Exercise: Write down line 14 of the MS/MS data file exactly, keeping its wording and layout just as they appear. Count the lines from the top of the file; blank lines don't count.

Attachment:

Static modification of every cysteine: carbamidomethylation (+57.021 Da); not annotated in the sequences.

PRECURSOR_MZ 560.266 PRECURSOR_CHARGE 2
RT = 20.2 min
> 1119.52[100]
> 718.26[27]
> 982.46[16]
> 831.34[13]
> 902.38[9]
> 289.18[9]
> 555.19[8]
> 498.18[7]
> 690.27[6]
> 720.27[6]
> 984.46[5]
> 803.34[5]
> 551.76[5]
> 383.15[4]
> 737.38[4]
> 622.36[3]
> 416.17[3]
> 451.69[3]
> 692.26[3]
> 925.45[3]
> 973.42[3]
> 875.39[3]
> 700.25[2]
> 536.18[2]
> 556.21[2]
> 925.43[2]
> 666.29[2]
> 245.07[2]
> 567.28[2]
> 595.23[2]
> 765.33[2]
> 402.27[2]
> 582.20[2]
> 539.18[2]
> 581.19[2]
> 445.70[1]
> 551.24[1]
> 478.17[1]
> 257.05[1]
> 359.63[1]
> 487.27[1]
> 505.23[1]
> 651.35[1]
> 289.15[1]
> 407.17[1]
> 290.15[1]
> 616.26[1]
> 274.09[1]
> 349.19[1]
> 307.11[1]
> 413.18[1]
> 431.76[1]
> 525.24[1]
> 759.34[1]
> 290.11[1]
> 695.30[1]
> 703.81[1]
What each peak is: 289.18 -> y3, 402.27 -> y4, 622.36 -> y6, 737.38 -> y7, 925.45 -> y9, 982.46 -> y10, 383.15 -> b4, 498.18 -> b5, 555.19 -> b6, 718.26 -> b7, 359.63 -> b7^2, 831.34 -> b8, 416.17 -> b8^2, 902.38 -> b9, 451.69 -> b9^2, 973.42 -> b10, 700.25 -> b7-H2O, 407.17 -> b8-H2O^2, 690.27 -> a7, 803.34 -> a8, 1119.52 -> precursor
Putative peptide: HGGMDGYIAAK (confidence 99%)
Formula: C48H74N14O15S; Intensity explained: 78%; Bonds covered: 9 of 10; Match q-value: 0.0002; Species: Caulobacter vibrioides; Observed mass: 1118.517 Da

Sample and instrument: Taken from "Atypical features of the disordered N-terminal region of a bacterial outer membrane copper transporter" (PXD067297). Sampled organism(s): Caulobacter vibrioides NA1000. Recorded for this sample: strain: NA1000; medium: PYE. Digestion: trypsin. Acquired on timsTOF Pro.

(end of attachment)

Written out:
> 984.46[5]